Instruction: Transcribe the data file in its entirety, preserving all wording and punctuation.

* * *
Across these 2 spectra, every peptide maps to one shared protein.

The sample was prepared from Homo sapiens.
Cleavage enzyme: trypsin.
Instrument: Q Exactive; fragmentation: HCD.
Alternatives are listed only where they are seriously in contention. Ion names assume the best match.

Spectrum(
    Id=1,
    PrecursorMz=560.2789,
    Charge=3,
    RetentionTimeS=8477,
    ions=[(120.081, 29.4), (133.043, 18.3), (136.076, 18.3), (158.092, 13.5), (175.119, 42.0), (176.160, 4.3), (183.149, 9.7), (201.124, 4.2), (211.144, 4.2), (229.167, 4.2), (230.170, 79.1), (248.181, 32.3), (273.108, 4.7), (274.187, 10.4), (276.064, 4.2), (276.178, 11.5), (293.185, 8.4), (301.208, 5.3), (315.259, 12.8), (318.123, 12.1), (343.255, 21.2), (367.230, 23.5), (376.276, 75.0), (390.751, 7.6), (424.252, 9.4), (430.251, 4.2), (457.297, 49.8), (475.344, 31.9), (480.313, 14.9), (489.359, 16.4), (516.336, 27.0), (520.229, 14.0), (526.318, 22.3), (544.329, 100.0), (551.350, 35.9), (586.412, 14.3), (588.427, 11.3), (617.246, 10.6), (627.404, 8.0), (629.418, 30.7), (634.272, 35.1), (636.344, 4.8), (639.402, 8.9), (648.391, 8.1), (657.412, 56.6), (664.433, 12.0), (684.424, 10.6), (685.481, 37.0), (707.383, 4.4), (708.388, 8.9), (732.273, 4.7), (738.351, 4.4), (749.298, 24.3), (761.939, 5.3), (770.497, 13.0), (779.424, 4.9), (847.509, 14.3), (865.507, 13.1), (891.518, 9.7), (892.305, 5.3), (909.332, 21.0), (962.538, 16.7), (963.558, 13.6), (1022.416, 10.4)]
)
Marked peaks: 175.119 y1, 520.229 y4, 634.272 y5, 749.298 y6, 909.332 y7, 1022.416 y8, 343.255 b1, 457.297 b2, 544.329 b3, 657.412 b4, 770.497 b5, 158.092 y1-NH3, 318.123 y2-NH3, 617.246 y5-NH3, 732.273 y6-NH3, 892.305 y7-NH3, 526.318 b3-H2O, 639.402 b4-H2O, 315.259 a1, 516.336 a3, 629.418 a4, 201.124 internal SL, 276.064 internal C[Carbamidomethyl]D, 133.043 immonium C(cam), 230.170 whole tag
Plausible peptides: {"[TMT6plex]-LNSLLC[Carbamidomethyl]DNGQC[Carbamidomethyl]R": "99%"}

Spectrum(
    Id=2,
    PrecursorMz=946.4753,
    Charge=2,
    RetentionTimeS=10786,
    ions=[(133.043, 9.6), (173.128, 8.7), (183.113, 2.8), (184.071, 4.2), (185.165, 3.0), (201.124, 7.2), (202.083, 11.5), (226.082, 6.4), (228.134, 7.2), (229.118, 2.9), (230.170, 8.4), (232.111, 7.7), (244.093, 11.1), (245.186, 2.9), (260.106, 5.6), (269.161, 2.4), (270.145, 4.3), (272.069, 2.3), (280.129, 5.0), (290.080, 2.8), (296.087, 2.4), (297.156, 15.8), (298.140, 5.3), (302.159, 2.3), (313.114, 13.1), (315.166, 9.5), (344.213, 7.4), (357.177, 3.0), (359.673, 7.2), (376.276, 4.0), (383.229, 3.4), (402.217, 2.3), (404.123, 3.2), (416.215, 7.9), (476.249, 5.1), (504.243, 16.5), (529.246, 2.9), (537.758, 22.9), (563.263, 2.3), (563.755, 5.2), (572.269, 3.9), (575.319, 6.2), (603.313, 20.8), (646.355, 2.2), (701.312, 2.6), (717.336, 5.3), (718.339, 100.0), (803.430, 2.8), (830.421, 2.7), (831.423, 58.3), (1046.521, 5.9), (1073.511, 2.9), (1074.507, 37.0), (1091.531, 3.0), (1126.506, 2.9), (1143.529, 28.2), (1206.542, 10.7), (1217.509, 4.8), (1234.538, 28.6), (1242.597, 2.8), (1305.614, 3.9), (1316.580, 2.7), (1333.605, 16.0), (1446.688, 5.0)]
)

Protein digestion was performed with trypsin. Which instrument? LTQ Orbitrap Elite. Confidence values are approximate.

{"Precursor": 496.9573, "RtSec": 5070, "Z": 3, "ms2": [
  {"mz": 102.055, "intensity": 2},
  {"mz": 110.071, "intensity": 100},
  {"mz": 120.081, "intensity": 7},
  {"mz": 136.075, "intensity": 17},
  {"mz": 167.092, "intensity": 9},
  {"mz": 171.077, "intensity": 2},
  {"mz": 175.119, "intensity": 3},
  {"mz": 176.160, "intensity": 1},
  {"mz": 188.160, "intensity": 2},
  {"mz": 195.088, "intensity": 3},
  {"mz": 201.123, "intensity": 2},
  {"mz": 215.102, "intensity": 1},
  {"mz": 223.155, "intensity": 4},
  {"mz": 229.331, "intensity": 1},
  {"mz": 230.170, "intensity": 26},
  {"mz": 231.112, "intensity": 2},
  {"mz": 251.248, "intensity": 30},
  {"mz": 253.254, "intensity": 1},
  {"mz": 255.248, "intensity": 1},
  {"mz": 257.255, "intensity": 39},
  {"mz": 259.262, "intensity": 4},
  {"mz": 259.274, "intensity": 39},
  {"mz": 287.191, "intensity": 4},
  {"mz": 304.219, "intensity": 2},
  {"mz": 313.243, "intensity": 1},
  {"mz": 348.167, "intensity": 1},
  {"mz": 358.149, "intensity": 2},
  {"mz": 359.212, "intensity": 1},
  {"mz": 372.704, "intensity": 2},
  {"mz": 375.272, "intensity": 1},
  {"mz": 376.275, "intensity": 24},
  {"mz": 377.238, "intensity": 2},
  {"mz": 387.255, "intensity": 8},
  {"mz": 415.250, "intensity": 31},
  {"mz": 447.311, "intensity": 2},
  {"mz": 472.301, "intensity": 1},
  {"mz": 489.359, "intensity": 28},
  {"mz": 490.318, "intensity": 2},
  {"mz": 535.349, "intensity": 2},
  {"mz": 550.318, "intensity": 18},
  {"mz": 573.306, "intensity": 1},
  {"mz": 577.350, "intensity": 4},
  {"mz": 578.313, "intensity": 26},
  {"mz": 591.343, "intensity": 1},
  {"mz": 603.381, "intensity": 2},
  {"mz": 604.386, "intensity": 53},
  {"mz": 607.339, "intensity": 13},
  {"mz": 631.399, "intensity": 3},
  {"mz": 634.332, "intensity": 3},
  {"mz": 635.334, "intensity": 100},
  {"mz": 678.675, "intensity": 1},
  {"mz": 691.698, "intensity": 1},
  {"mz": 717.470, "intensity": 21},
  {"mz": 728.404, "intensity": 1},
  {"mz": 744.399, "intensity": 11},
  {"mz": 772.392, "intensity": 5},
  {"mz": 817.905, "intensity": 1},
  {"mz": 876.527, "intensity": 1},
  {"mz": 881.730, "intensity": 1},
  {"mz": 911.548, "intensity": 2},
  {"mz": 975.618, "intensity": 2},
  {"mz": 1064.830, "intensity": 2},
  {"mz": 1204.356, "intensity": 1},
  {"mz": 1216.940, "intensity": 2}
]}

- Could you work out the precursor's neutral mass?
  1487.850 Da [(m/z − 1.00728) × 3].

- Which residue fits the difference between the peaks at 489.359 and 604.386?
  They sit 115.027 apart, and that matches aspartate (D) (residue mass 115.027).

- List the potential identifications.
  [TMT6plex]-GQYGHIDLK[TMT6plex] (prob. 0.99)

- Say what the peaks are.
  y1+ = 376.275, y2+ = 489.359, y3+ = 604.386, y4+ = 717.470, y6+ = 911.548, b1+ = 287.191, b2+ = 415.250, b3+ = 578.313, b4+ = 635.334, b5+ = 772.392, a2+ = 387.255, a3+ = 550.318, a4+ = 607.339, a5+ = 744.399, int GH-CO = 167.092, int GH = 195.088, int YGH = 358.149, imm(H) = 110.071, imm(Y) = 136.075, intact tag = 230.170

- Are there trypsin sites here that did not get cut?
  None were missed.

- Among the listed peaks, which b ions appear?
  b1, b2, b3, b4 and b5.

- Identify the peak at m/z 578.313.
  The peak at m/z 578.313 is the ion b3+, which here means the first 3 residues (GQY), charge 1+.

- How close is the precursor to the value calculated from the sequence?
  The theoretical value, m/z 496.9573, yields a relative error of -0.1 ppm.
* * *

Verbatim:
Across these 2 spectra, every peptide maps to one shared protein.

The sample was prepared from Homo sapiens.
Cleavage enzyme: trypsin.
Instrument: Q Exactive; fragmentation: HCD.
Alternatives are listed only where they are seriously in contention. Ion names assume the best match.

Spectrum(
    Id=1,
    PrecursorMz=560.2789,
    Charge=3,
    RetentionTimeS=8477,
    ions=[(120.081, 29.4), (133.043, 18.3), (136.076, 18.3), (158.092, 13.5), (175.119, 42.0), (176.160, 4.3), (183.149, 9.7), (201.124, 4.2), (211.144, 4.2), (229.167, 4.2), (230.170, 79.1), (248.181, 32.3), (273.108, 4.7), (274.187, 10.4), (276.064, 4.2), (276.178, 11.5), (293.185, 8.4), (301.208, 5.3), (315.259, 12.8), (318.123, 12.1), (343.255, 21.2), (367.230, 23.5), (376.276, 75.0), (390.751, 7.6), (424.252, 9.4), (430.251, 4.2), (457.297, 49.8), (475.344, 31.9), (480.313, 14.9), (489.359, 16.4), (516.336, 27.0), (520.229, 14.0), (526.318, 22.3), (544.329, 100.0), (551.350, 35.9), (586.412, 14.3), (588.427, 11.3), (617.246, 10.6), (627.404, 8.0), (629.418, 30.7), (634.272, 35.1), (636.344, 4.8), (639.402, 8.9), (648.391, 8.1), (657.412, 56.6), (664.433, 12.0), (684.424, 10.6), (685.481, 37.0), (707.383, 4.4), (708.388, 8.9), (732.273, 4.7), (738.351, 4.4), (749.298, 24.3), (761.939, 5.3), (770.497, 13.0), (779.424, 4.9), (847.509, 14.3), (865.507, 13.1), (891.518, 9.7), (892.305, 5.3), (909.332, 21.0), (962.538, 16.7), (963.558, 13.6), (1022.416, 10.4)]
)
Marked peaks: 175.119 y1, 520.229 y4, 634.272 y5, 749.298 y6, 909.332 y7, 1022.416 y8, 343.255 b1, 457.297 b2, 544.329 b3, 657.412 b4, 770.497 b5, 158.092 y1-NH3, 318.123 y2-NH3, 617.246 y5-NH3, 732.273 y6-NH3, 892.305 y7-NH3, 526.318 b3-H2O, 639.402 b4-H2O, 315.259 a1, 516.336 a3, 629.418 a4, 201.124 internal SL, 276.064 internal C[Carbamidomethyl]D, 133.043 immonium C(cam), 230.170 whole tag
Plausible peptides: {"[TMT6plex]-LNSLLC[Carbamidomethyl]DNGQC[Carbamidomethyl]R": "99%"}

Spectrum(
    Id=2,
    PrecursorMz=946.4753,
    Charge=2,
    RetentionTimeS=10786,
    ions=[(133.043, 9.6), (173.128, 8.7), (183.113, 2.8), (184.071, 4.2), (185.165, 3.0), (201.124, 7.2), (202.083, 11.5), (226.082, 6.4), (228.134, 7.2), (229.118, 2.9), (230.170, 8.4), (232.111, 7.7), (244.093, 11.1), (245.186, 2.9), (260.106, 5.6), (269.161, 2.4), (270.145, 4.3), (272.069, 2.3), (280.129, 5.0), (290.080, 2.8), (296.087, 2.4), (297.156, 15.8), (298.140, 5.3), (302.159, 2.3), (313.114, 13.1), (315.166, 9.5), (344.213, 7.4), (357.177, 3.0), (359.673, 7.2), (376.276, 4.0), (383.229, 3.4), (402.217, 2.3), (404.123, 3.2), (416.215, 7.9), (476.249, 5.1), (504.243, 16.5), (529.246, 2.9), (537.758, 22.9), (563.263, 2.3), (563.755, 5.2), (572.269, 3.9), (575.319, 6.2), (603.313, 20.8), (646.355, 2.2), (701.312, 2.6), (717.336, 5.3), (718.339, 100.0), (803.430, 2.8), (830.421, 2.7), (831.423, 58.3), (1046.521, 5.9), (1073.511, 2.9), (1074.507, 37.0), (1091.531, 3.0), (1126.506, 2.9), (1143.529, 28.2), (1206.542, 10.7), (1217.509, 4.8), (1234.538, 28.6), (1242.597, 2.8), (1305.614, 3.9), (1316.580, 2.7), (1333.605, 16.0), (1446.688, 5.0)]
)

Protein digestion was performed with trypsin. Which instrument? LTQ Orbitrap Elite. Confidence values are approximate.

{"Precursor": 496.9573, "RtSec": 5070, "Z": 3, "ms2": [
  {"mz": 102.055, "intensity": 2},
  {"mz": 110.071, "intensity": 100},
  {"mz": 120.081, "intensity": 7},
  {"mz": 136.075, "intensity": 17},
  {"mz": 167.092, "intensity": 9},
  {"mz": 171.077, "intensity": 2},
  {"mz": 175.119, "intensity": 3},
  {"mz": 176.160, "intensity": 1},
  {"mz": 188.160, "intensity": 2},
  {"mz": 195.088, "intensity": 3},
  {"mz": 201.123, "intensity": 2},
  {"mz": 215.102, "intensity": 1},
  {"mz": 223.155, "intensity": 4},
  {"mz": 229.331, "intensity": 1},
  {"mz": 230.170, "intensity": 26},
  {"mz": 231.112, "intensity": 2},
  {"mz": 251.248, "intensity": 30},
  {"mz": 253.254, "intensity": 1},
  {"mz": 255.248, "intensity": 1},
  {"mz": 257.255, "intensity": 39},
  {"mz": 259.262, "intensity": 4},
  {"mz": 259.274, "intensity": 39},
  {"mz": 287.191, "intensity": 4},
  {"mz": 304.219, "intensity": 2},
  {"mz": 313.243, "intensity": 1},
  {"mz": 348.167, "intensity": 1},
  {"mz": 358.149, "intensity": 2},
  {"mz": 359.212, "intensity": 1},
  {"mz": 372.704, "intensity": 2},
  {"mz": 375.272, "intensity": 1},
  {"mz": 376.275, "intensity": 24},
  {"mz": 377.238, "intensity": 2},
  {"mz": 387.255, "intensity": 8},
  {"mz": 415.250, "intensity": 31},
  {"mz": 447.311, "intensity": 2},
  {"mz": 472.301, "intensity": 1},
  {"mz": 489.359, "intensity": 28},
  {"mz": 490.318, "intensity": 2},
  {"mz": 535.349, "intensity": 2},
  {"mz": 550.318, "intensity": 18},
  {"mz": 573.306, "intensity": 1},
  {"mz": 577.350, "intensity": 4},
  {"mz": 578.313, "intensity": 26},
  {"mz": 591.343, "intensity": 1},
  {"mz": 603.381, "intensity": 2},
  {"mz": 604.386, "intensity": 53},
  {"mz": 607.339, "intensity": 13},
  {"mz": 631.399, "intensity": 3},
  {"mz": 634.332, "intensity": 3},
  {"mz": 635.334, "intensity": 100},
  {"mz": 678.675, "intensity": 1},
  {"mz": 691.698, "intensity": 1},
  {"mz": 717.470, "intensity": 21},
  {"mz": 728.404, "intensity": 1},
  {"mz": 744.399, "intensity": 11},
  {"mz": 772.392, "intensity": 5},
  {"mz": 817.905, "intensity": 1},
  {"mz": 876.527, "intensity": 1},
  {"mz": 881.730, "intensity": 1},
  {"mz": 911.548, "intensity": 2},
  {"mz": 975.618, "intensity": 2},
  {"mz": 1064.830, "intensity": 2},
  {"mz": 1204.356, "intensity": 1},
  {"mz": 1216.940, "intensity": 2}
]}

- Could you work out the precursor's neutral mass?
  1487.850 Da [(m/z − 1.00728) × 3].

- Which residue fits the difference between the peaks at 489.359 and 604.386?
  They sit 115.027 apart, and that matches aspartate (D) (residue mass 115.027).

- List the potential identifications.
  [TMT6plex]-GQYGHIDLK[TMT6plex] (prob. 0.99)

- Say what the peaks are.
  y1+ = 376.275, y2+ = 489.359, y3+ = 604.386, y4+ = 717.470, y6+ = 911.548, b1+ = 287.191, b2+ = 415.250, b3+ = 578.313, b4+ = 635.334, b5+ = 772.392, a2+ = 387.255, a3+ = 550.318, a4+ = 607.339, a5+ = 744.399, int GH-CO = 167.092, int GH = 195.088, int YGH = 358.149, imm(H) = 110.071, imm(Y) = 136.075, intact tag = 230.170

- Are there trypsin sites here that did not get cut?
  None were missed.

- Among the listed peaks, which b ions appear?
  b1, b2, b3, b4 and b5.

- Identify the peak at m/z 578.313.
  The peak at m/z 578.313 is the ion b3+, which here means the first 3 residues (GQY), charge 1+.

- How close is the precursor to the value calculated from the sequence?
  The theoretical value, m/z 496.9573, yields a relative error of -0.1 ppm.